Turning Old Toner into Roadways

We have begun trialling a new environmentally-friendly asphalt blend on city roads - using recycled printer toner.

The new asphalt mix uses old toner from discarded printer cartridges and is warmed at temperatures significantly lower than regular asphalt, meaning it takes less energy to produce.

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Installing the new asphalt.

The City's road contractor, Downer EDI developed the "TonerPave" technology in partnership with cartridge recycling company, Close the Loop. Close the Loop collects and recycles huge quantities of toner cartridges for large printer and copier companies. The cartridges are then shredded for recycling and the toner powder goes to Downer to be made into TonerPave at its Rosehill plant.

The recycled cartridges are saved from landfill. And the use of printer toner in the asphalt mix reduces the amount of bitumen, which is derived from crude oil.

We resurface around 50,000 square metres of asphalt road in the City every year. Using these new technologies and methods we can significantly reduce the amount of energy used in production. The finished product is just as strong as regular asphalt pavement and you won't notice a difference - but you will now be driving on roads made with recycled printer toner.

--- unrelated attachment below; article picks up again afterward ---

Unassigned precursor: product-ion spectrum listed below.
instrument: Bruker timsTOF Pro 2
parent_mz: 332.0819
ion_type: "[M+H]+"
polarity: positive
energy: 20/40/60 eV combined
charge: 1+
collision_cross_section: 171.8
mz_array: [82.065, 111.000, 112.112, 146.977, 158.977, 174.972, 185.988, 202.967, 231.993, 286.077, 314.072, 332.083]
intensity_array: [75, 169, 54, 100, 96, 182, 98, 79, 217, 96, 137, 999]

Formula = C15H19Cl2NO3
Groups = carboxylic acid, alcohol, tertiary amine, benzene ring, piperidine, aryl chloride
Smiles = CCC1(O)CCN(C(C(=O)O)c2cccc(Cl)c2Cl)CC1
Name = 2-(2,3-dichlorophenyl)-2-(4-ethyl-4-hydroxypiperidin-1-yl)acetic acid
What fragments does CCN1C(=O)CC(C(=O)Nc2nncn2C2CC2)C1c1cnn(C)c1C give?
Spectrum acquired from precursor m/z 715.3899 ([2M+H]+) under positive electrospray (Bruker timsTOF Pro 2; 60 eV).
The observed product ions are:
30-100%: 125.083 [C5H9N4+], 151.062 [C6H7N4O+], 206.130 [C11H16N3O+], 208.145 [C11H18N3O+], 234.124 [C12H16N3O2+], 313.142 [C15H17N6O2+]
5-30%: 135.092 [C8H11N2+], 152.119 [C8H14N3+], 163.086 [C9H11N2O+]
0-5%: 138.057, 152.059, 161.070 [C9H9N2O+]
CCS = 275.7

The City is trialling the product combined with other sustainable techniques to resurface sections of road across the city centre, Burton Street in Darlinghurst and Watkin and Church streets in the inner west.

If we're serious about tackling climate change we need to take action in our cities as this gives us the greatest opportunity for slashing carbon emissions. It's really great to see innovative ideas being used across our city to recycle waste into valuable resources.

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